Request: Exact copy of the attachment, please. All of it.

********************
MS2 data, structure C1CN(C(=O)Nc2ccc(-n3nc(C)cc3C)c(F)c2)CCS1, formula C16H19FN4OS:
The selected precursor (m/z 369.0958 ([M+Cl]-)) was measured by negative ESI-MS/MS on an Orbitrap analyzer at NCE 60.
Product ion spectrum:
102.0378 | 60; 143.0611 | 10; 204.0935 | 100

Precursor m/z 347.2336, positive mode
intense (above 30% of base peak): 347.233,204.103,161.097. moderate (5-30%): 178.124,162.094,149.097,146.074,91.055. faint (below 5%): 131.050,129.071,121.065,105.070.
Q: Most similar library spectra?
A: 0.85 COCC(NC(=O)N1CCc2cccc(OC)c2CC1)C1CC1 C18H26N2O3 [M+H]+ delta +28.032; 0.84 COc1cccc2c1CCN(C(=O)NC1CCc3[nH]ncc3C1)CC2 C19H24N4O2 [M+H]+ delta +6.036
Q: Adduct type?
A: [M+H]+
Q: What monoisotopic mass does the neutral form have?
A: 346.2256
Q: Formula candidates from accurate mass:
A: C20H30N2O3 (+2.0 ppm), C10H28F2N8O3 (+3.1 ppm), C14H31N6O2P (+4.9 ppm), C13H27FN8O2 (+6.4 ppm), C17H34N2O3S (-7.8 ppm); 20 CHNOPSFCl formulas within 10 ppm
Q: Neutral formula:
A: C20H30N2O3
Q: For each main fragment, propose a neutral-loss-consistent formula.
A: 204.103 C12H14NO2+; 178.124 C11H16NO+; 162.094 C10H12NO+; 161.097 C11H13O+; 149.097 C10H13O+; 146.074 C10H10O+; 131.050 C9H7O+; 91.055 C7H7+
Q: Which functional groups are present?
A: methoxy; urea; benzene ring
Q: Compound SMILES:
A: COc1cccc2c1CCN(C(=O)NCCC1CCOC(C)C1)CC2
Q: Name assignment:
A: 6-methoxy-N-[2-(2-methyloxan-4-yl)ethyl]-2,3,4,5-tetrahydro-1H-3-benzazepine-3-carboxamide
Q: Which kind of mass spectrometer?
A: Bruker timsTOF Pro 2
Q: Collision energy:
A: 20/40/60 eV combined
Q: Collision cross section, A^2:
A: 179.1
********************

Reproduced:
MS2 data, structure C1CN(C(=O)Nc2ccc(-n3nc(C)cc3C)c(F)c2)CCS1, formula C16H19FN4OS:
The selected precursor (m/z 369.0958 ([M+Cl]-)) was measured by negative ESI-MS/MS on an Orbitrap analyzer at NCE 60.
Product ion spectrum:
102.0378 | 60; 143.0611 | 10; 204.0935 | 100

Precursor m/z 347.2336, positive mode
intense (above 30% of base peak): 347.233,204.103,161.097. moderate (5-30%): 178.124,162.094,149.097,146.074,91.055. faint (below 5%): 131.050,129.071,121.065,105.070.
Q: Most similar library spectra?
A: 0.85 COCC(NC(=O)N1CCc2cccc(OC)c2CC1)C1CC1 C18H26N2O3 [M+H]+ delta +28.032; 0.84 COc1cccc2c1CCN(C(=O)NC1CCc3[nH]ncc3C1)CC2 C19H24N4O2 [M+H]+ delta +6.036
Q: Adduct type?
A: [M+H]+
Q: What monoisotopic mass does the neutral form have?
A: 346.2256
Q: Formula candidates from accurate mass:
A: C20H30N2O3 (+2.0 ppm), C10H28F2N8O3 (+3.1 ppm), C14H31N6O2P (+4.9 ppm), C13H27FN8O2 (+6.4 ppm), C17H34N2O3S (-7.8 ppm); 20 CHNOPSFCl formulas within 10 ppm
Q: Neutral formula:
A: C20H30N2O3
Q: For each main fragment, propose a neutral-loss-consistent formula.
A: 204.103 C12H14NO2+; 178.124 C11H16NO+; 162.094 C10H12NO+; 161.097 C11H13O+; 149.097 C10H13O+; 146.074 C10H10O+; 131.050 C9H7O+; 91.055 C7H7+
Q: Which functional groups are present?
A: methoxy; urea; benzene ring
Q: Compound SMILES:
A: COc1cccc2c1CCN(C(=O)NCCC1CCOC(C)C1)CC2
Q: Name assignment:
A: 6-methoxy-N-[2-(2-methyloxan-4-yl)ethyl]-2,3,4,5-tetrahydro-1H-3-benzazepine-3-carboxamide
Q: Which kind of mass spectrometer?
A: Bruker timsTOF Pro 2
Q: Collision energy:
A: 20/40/60 eV combined
Q: Collision cross section, A^2:
A: 179.1